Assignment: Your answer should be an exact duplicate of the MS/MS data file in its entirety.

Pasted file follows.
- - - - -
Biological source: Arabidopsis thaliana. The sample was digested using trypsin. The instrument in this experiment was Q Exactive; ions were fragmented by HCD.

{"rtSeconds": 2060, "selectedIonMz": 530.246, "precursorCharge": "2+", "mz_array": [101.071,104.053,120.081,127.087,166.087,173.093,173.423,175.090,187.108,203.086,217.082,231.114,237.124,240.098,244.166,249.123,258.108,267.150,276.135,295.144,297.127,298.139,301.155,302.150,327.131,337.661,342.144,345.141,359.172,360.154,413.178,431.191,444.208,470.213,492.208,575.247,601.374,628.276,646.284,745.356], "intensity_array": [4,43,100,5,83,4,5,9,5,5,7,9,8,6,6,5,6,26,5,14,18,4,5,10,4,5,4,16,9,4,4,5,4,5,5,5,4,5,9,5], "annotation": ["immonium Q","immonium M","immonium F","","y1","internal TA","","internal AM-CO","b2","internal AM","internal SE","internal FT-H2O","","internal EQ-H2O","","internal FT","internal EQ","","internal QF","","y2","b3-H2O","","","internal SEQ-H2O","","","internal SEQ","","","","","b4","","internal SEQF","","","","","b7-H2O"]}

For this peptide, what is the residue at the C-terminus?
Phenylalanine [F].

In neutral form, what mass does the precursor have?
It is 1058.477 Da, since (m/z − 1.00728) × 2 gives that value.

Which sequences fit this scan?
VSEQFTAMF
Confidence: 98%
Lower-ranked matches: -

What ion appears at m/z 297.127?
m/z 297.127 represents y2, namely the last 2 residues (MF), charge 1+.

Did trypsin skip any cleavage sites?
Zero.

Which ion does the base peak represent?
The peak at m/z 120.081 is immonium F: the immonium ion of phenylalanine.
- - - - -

Biological source: Arabidopsis thaliana. The sample was digested using trypsin. The instrument in this experiment was Q Exactive; ions were fragmented by HCD.

{"rtSeconds": 2060, "selectedIonMz": 530.246, "precursorCharge": "2+", "mz_array": [101.071,104.053,120.081,127.087,166.087,173.093,173.423,175.090,187.108,203.086,217.082,231.114,237.124,240.098,244.166,249.123,258.108,267.150,276.135,295.144,297.127,298.139,301.155,302.150,327.131,337.661,342.144,345.141,359.172,360.154,413.178,431.191,444.208,470.213,492.208,575.247,601.374,628.276,646.284,745.356], "intensity_array": [4,43,100,5,83,4,5,9,5,5,7,9,8,6,6,5,6,26,5,14,18,4,5,10,4,5,4,16,9,4,4,5,4,5,5,5,4,5,9,5], "annotation": ["immonium Q","immonium M","immonium F","","y1","internal TA","","internal AM-CO","b2","internal AM","internal SE","internal FT-H2O","","internal EQ-H2O","","internal FT","internal EQ","","internal QF","","y2","b3-H2O","","","internal SEQ-H2O","","","internal SEQ","","","","","b4","","internal SEQF","","","","","b7-H2O"]}

For this peptide, what is the residue at the C-terminus?
Phenylalanine [F].

In neutral form, what mass does the precursor have?
It is 1058.477 Da, since (m/z − 1.00728) × 2 gives that value.

Which sequences fit this scan?
VSEQFTAMF
Confidence: 98%
Lower-ranked matches: -

What ion appears at m/z 297.127?
m/z 297.127 represents y2, namely the last 2 residues (MF), charge 1+.

Did trypsin skip any cleavage sites?
Zero.

Which ion does the base peak represent?
The peak at m/z 120.081 is immonium F: the immonium ion of phenylalanine.